But nonpolitical advertisers are being patient. “We maintain a heavy schedule with all of the stations, so they’ve got a pretty mature attitude that on Nov. 6 my company will still be here, but Karl Rove will have gone back into his hole,” says Steve Davis, VP-advertising, Grand Home Furnishings, which has six of its 17 stores in the Roanoke-Lynchburg DMA. “We’ve been getting good placement and good makegoods wherever we’ve had them. It hasn’t been too bad.”
But like a lot of other viewers, Davis would like to see an end to the political advertising. “I mean, you can go to a commercial break and have four or five spots in a row which would be political. There might be candidate spots. There might be PAC spots. Sometimes that’s all you see.”
“I’m pleased that we’ve had as little disruption as we’ve had,” says WSET’s Smith. After seeing advertising aimed at the general presidential election in April, he says, his station began meeting with advertisers to tell them what to expect — and that they might want to reschedule heavily advertised events set for October or early November.
Right now, Smith says two-thirds of WSET’s billings and 40% of the spots on the air are political. The super PACs are paying “major rates,” but regular advertisers are still on the air. Come Nov. 7, he expects to be running some makegoods for bumped spots, but says most of those have been taken care of in the course of business.
Even though the election will be over next month, Smith expects issue advertising to be back when the Virginia legislature convenes in January to take up whether to resume uranium mining in the state. Also, the governor and other state races are on the ballot in 2013.
Back in Little Rock, the political advertising arithmetic is a lot different than it is in Roanoke. Thanks to issue advertising on taxes and on whether to permit medical marijuana, Rose believes that the total political take will top at about $1 million, not much for a market that does $68 million in regular advertising.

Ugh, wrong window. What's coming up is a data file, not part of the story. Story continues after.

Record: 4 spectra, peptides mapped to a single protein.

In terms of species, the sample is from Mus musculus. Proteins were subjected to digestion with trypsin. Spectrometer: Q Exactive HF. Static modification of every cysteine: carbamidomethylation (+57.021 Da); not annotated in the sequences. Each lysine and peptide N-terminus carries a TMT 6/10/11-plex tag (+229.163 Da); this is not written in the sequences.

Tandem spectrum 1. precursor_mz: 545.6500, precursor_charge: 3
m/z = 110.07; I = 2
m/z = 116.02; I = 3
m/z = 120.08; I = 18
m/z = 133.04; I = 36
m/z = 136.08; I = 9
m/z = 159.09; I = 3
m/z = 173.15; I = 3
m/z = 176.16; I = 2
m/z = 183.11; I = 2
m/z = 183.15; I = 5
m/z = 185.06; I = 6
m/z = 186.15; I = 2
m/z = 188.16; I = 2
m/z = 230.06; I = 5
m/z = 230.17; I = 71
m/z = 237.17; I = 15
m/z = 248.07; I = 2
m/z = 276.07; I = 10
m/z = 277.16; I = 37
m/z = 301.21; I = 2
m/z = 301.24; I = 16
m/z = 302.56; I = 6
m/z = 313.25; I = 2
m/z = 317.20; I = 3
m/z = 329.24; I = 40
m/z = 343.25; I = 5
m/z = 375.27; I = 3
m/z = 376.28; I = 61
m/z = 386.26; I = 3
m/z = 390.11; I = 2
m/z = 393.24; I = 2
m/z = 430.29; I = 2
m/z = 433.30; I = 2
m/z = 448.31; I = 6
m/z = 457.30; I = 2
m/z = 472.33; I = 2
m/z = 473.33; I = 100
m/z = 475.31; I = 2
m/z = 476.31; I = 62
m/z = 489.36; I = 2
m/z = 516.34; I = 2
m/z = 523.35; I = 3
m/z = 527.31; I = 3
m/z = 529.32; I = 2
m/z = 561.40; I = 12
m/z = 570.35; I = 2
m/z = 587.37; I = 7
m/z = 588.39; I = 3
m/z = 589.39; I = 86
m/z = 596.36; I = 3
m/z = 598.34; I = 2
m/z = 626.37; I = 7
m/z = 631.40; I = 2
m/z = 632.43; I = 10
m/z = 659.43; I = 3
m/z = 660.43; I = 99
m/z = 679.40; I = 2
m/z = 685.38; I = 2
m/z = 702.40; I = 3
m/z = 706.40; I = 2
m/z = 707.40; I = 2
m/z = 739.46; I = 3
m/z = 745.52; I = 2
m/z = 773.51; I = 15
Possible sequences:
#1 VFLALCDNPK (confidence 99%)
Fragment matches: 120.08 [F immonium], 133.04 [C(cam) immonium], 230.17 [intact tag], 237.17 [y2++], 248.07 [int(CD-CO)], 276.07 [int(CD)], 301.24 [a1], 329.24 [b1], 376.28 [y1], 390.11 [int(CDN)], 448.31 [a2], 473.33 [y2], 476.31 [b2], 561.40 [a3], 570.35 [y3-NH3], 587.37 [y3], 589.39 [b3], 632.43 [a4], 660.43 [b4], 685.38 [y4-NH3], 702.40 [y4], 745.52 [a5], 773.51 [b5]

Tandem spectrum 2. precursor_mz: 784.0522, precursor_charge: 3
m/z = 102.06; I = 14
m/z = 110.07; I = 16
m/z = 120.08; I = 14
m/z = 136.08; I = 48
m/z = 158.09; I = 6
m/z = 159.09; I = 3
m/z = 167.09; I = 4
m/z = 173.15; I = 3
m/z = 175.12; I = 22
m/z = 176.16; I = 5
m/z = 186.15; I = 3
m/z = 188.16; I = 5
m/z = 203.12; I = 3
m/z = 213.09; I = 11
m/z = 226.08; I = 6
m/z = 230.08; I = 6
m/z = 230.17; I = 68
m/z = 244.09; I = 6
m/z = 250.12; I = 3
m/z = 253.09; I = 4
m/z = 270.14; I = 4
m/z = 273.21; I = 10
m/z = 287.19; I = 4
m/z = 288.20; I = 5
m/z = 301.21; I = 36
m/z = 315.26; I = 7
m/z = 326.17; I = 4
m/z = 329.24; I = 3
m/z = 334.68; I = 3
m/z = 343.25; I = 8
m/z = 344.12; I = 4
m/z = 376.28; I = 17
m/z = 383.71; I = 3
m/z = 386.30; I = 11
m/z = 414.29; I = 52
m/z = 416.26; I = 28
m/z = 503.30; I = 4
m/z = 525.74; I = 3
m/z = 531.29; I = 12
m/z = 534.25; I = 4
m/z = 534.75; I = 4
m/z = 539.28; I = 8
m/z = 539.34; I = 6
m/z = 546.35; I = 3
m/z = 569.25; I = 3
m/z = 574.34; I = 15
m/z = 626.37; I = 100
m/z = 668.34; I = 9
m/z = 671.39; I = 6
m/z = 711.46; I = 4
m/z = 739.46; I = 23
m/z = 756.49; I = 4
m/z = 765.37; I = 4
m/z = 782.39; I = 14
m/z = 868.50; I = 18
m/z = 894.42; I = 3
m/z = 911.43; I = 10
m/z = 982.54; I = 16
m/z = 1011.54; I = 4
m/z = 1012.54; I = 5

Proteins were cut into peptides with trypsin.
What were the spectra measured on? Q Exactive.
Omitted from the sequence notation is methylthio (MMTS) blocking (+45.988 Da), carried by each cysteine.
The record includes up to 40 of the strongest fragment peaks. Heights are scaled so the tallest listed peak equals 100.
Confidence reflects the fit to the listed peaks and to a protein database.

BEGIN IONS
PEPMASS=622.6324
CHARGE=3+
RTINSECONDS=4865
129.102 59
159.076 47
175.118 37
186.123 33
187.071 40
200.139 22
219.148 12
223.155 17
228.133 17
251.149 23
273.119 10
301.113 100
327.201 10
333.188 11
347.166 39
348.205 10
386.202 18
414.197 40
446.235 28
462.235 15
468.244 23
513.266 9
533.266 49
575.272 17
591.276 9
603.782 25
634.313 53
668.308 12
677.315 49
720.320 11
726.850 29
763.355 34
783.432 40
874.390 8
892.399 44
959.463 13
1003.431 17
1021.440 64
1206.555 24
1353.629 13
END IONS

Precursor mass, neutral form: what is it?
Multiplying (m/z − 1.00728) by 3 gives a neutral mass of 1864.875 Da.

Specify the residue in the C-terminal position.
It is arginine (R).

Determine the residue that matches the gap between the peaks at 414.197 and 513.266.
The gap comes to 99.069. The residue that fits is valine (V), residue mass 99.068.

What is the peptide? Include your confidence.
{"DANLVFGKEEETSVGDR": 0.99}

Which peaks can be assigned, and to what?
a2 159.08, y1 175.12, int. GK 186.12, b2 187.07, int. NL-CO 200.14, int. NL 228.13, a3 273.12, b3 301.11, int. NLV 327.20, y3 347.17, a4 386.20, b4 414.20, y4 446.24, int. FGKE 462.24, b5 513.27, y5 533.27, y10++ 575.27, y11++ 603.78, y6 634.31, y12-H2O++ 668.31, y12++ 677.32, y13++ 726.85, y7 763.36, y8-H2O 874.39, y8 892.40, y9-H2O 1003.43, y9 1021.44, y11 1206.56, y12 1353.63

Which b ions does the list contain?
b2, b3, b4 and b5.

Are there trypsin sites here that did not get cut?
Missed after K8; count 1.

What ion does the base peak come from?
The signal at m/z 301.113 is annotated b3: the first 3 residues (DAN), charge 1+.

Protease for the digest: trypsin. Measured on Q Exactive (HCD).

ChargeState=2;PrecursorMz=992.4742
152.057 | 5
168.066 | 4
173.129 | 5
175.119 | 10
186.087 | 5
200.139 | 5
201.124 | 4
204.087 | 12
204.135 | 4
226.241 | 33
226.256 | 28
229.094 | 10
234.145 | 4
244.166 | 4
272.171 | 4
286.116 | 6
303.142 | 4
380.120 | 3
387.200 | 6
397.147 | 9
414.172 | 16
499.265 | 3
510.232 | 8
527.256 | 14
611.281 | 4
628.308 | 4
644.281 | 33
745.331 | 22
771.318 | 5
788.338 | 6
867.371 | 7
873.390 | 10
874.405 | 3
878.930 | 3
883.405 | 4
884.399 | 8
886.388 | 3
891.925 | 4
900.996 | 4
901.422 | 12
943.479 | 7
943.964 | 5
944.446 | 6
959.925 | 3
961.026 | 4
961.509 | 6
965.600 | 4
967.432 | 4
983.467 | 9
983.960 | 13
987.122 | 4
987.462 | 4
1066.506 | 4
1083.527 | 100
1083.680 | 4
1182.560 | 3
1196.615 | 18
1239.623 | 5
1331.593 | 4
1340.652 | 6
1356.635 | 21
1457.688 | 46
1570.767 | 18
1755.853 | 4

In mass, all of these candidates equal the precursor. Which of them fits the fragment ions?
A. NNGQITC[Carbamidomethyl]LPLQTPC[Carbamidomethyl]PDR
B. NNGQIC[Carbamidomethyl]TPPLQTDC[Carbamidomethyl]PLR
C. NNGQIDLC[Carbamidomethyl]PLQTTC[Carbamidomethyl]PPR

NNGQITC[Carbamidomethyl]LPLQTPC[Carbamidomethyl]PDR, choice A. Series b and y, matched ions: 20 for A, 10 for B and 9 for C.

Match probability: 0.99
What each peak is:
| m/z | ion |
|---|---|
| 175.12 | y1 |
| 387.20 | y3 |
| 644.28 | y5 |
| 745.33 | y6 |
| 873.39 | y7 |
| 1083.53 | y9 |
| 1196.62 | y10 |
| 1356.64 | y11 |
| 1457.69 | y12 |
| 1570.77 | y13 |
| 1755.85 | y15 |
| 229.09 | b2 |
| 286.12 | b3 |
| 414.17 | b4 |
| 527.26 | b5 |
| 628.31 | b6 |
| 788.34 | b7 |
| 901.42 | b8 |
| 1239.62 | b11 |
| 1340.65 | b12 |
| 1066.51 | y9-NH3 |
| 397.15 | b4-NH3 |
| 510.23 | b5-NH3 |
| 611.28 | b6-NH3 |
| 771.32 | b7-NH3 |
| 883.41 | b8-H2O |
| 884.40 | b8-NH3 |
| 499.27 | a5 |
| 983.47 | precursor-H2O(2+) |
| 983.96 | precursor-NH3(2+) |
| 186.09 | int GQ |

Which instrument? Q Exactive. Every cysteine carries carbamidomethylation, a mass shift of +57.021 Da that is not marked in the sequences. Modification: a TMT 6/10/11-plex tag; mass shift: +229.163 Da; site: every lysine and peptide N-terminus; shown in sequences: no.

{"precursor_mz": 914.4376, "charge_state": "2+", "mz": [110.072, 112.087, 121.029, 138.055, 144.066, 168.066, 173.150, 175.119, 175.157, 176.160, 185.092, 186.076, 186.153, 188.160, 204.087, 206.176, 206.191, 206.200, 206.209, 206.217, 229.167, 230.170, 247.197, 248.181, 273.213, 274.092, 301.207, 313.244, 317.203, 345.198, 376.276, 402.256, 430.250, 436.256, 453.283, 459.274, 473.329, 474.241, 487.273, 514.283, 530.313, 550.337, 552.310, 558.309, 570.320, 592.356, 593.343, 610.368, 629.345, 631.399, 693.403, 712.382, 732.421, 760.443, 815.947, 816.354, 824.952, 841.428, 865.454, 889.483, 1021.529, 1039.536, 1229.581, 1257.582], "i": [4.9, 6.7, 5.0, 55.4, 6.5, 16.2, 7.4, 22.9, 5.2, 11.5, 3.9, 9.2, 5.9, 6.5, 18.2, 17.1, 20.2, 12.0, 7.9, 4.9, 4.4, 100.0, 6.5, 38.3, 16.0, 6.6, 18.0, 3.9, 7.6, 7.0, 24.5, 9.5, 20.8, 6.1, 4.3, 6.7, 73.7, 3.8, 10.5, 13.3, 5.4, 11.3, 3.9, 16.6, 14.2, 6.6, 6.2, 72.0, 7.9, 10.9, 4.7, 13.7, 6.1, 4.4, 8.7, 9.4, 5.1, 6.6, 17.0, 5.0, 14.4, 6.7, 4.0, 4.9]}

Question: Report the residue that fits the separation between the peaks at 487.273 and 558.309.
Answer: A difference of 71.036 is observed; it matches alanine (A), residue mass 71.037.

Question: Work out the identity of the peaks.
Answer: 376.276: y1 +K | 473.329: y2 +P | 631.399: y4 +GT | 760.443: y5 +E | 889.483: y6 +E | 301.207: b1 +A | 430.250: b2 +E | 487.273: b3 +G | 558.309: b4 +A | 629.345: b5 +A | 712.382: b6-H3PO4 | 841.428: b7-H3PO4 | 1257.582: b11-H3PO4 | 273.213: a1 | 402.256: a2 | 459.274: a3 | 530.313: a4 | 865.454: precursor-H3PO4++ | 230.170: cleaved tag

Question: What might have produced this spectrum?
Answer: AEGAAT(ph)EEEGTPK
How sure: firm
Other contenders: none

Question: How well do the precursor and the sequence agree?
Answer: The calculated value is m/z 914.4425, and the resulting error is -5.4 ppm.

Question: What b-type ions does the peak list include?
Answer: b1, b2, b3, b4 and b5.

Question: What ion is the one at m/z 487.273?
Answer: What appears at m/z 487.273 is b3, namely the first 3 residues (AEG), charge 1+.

When he drew up his 2012 budget, he says, he was projecting $750,000 in campaign-related political spending for the market. Now, he says, he’ll be “shocked” if it’s even in the $300,000 to $400,000 range.
At Nexstar’s NBC-MNT duopoly, KARK-KARZ, GM Mike Vaughn is a little more optimistic. He thinks the Little Rock market will end up with $1.2 million to $1.3 million.
Still, it’s nothing to get excited about — and a far cry from $17.2 million in 2010, when incumbent Senator Blanche Lincoln didn’t sew up the Democratic nomination until a runoff election, but was then beaten in the general election by Republican John Boozman.
Having previously worked in Springfield, Mo., Vaughn was surprised when he moved back to his home state of Arkansas several years ago. “Where’d all the political go?”
Even without a political windfall, KATV’s Rose says, business is “fantastic” in Little Rock, with ad spending up 5% this year. And he’s looking for a bigger piece of political spending in 2014. “It should be a pretty decent year for us,” he predicts.
Gov. Mike Beebe (D) can’t run for a third term and several candidates in both parties are eying that seat. Rose also expects hot contests for lieutenant governor and attorney general.
Sen. Mark Pryor (D-Ark.) will likely be defending his position as the only Democrat representing Arkansas in Washington, making the seat a hot target for Republicans.
KARK’s Vaughn is also looking forward to 2014. “I hope that they’re close. That’s what we’re always looking for — close races.”